1968: Elections then and now
Perspective through examination of history is always helpful, as long as we perceive the past accurately. Extreme, overwrought rhetoric has now become commonplace, within the media as well as from political candidates.
Statements include the bizarre claim that the United States is on the verge of “another Civil War.” Keep in mind that war cost the lives of over one-half million men, and resulted in long-term economic and physical devastation of the southern states. The aftermath of the war poisoned American politics for decades.
Do we face that? Of course not, and responding effectively to this superficial and immature rhetoric should include examining in specific terms the U.S. presidential race of 1968, just 50 years ago.
As the year began, the nation was experiencing a sustained violent crime wave. This was unprecedented, at least since World War II. Crime rates today are extremely low, despite the terrible problem of periodic mass killings.
Additionally, urban riots, which reflected intense racial unrest, and at times violent anti-Vietnam War demonstrations, characterized our nation in those difficult years. This is absent today. Beleaguered President Lyndon Johnson became a prisoner of events, restricted in major public appearances primarily to military bases.
The leaders in Hanoi of the long-term, brutal revolution in Vietnam took full advantage of the situation. On Jan. 30, 1968, during an agreed ceasefire, the Viet Cong guerillas along with heavily armed elements of North Vietnam’s formidable army suddenly attacked virtually every city and town across South Vietnam.
Bloody fighting went on for weeks, and sporadic action continued into the fall of the year. Initially, the enemy gained ground, killed large numbers of both Americans and South Vietnamese, and enjoyed tremendous shock effect.
Confirming Hanoi’s gamble, the Tet Offensive resulted in military defeat but political victory. Public support for the Vietnam War dissipated.
Anti-war Senator Eugene McCarthy (D-MN) won a significant vote in the March 12 New Hampshire presidential primary. President Johnson actually won the election, but many interpreted the result as a defeat. Senator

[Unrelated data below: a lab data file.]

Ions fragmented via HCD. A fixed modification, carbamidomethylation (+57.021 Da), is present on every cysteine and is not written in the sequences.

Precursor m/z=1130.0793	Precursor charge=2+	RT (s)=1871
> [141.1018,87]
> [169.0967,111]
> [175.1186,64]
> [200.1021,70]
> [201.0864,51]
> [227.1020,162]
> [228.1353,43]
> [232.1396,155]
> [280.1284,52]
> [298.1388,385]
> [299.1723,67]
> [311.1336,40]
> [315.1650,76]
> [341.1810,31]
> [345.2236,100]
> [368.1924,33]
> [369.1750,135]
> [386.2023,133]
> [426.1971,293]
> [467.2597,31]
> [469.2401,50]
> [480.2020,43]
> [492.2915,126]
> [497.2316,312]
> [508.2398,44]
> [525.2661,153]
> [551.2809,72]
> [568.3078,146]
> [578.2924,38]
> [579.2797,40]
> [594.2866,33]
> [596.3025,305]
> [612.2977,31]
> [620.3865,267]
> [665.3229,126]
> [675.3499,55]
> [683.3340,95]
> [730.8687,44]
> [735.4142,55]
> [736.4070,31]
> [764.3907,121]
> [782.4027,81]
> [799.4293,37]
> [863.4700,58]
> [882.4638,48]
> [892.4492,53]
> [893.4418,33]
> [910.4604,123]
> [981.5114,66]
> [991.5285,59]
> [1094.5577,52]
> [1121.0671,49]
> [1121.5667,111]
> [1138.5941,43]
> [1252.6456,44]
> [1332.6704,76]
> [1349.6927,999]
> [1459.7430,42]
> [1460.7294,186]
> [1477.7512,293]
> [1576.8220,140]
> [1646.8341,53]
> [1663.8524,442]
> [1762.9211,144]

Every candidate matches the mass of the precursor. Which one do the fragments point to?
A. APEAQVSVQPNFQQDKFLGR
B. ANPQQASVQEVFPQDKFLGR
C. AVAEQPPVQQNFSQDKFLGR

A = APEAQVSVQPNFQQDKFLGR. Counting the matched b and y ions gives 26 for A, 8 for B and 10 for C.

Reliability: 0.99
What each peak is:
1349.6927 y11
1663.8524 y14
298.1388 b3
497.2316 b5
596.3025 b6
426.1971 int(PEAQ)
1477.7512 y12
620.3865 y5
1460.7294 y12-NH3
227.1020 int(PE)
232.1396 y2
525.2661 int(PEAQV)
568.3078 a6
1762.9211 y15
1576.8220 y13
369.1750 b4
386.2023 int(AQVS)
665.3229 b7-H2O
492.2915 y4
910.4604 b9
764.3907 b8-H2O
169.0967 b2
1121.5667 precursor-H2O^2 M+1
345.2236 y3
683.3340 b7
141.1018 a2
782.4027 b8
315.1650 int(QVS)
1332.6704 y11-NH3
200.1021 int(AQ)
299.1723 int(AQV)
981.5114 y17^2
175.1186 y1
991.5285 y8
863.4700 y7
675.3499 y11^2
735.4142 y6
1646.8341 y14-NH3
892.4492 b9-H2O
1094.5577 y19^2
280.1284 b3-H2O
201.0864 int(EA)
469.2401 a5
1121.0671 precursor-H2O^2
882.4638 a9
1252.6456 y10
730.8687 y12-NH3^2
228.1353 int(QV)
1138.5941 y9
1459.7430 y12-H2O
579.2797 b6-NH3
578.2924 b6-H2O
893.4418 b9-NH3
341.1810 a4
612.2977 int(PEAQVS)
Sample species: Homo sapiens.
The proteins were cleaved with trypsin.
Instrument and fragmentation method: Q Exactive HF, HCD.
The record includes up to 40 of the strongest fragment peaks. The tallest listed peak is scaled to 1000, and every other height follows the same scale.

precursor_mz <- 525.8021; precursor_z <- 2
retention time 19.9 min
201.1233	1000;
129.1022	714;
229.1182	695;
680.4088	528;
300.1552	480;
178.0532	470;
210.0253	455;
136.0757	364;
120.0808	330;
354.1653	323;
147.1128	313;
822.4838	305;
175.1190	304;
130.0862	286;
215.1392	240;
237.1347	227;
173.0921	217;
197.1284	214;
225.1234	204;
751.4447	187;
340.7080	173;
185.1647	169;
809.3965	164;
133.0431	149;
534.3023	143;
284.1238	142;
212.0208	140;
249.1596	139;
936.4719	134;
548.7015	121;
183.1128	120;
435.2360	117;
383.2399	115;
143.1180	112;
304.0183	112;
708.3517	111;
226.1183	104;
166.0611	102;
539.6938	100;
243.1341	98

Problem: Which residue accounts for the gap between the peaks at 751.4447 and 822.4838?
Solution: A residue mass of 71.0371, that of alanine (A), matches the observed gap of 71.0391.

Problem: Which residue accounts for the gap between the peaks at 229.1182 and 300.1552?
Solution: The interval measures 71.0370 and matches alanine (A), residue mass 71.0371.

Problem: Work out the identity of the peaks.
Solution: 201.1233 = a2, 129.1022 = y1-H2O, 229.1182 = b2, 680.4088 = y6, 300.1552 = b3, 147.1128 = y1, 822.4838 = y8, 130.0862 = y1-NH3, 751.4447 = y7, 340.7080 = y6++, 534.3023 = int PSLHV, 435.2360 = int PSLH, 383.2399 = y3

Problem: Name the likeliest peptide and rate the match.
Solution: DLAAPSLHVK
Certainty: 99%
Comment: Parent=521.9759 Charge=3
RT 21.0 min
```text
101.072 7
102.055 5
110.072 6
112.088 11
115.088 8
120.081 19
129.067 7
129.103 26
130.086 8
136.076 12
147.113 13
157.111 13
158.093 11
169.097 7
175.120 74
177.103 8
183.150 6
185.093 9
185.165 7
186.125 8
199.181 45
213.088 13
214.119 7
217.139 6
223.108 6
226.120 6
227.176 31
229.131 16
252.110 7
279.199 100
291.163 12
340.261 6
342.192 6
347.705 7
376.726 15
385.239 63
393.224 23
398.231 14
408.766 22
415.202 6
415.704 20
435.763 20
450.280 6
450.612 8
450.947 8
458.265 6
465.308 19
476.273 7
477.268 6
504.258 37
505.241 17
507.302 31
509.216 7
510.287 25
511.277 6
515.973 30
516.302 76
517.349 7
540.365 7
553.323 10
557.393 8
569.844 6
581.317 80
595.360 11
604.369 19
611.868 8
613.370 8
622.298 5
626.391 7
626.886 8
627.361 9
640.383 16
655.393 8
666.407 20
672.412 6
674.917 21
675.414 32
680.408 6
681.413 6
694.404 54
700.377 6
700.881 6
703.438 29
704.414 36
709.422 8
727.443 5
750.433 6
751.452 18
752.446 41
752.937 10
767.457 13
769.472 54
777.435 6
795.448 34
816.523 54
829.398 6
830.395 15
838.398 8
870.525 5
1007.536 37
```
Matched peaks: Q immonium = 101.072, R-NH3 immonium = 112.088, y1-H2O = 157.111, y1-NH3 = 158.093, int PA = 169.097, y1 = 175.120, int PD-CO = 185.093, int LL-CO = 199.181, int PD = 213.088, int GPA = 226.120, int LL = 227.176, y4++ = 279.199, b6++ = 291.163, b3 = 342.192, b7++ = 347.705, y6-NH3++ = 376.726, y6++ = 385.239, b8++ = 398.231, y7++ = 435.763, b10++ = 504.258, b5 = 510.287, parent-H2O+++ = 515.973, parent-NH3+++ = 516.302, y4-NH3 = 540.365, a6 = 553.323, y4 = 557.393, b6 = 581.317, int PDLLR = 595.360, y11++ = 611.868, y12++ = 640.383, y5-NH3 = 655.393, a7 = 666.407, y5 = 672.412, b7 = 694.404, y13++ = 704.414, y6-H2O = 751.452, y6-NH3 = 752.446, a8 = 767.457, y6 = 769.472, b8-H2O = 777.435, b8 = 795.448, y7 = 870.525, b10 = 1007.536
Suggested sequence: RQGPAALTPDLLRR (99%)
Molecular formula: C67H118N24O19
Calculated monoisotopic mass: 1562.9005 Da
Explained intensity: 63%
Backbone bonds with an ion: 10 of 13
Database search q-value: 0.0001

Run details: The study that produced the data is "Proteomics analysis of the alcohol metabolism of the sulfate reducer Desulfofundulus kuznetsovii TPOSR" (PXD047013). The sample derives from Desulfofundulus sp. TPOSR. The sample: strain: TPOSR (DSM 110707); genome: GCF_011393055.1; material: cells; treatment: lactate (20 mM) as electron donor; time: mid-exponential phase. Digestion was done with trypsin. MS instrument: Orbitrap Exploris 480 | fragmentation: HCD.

Robert F. Kennedy (D-NY) declared his candidacy. President Johnson withdrew from contention.
On April 4, civil rights leader Dr. Martin Luther King Jr. was assassinated in Memphis, Tennessee. Violent riots exploded across the nation. Heavily armed U.S. Army and Marine forces deployed to protect Washington D.C.
Shortly after midnight on June 5, 1968, an assassin fatally wounded Kennedy in a hotel in Los Angeles. Kennedy had just narrowly won the California Democratic presidential primary.
Just before the California election, Senator McCarthy had decisively defeated Kennedy in the important Oregon primary — a fact overlooked in many popular accounts of those days. Neither candidate was clearly winning.
Meanwhile, former Vice President Richard Nixon came back from what appeared to be political oblivion to secure the Republican presidential nomination. He was the favorite of grass-roots party workers, and held off challenges from uncertain liberal Governor Nelson Rockefeller of New York and aggressive conservative Governor Ronald Reagan of California.
Vice President Hubert Humphrey, the Democratic presidential nominee, initially was far behind Nixon in opinion polls, and for a time, third party racist candidate Governor George Wallace (D-AL) was a major threat to his support.
Yet Humphrey, a brilliant campaigner, surged and only narrowly lost to Nixon. Opinion polls generally showed him more popular than either Kennedy or McCarthy and a stronger candidate against any likely Republican nominee.
Arthur I. Cyr is a Clausen Distinguished Professor at Carthage College and author of "After the Cold War."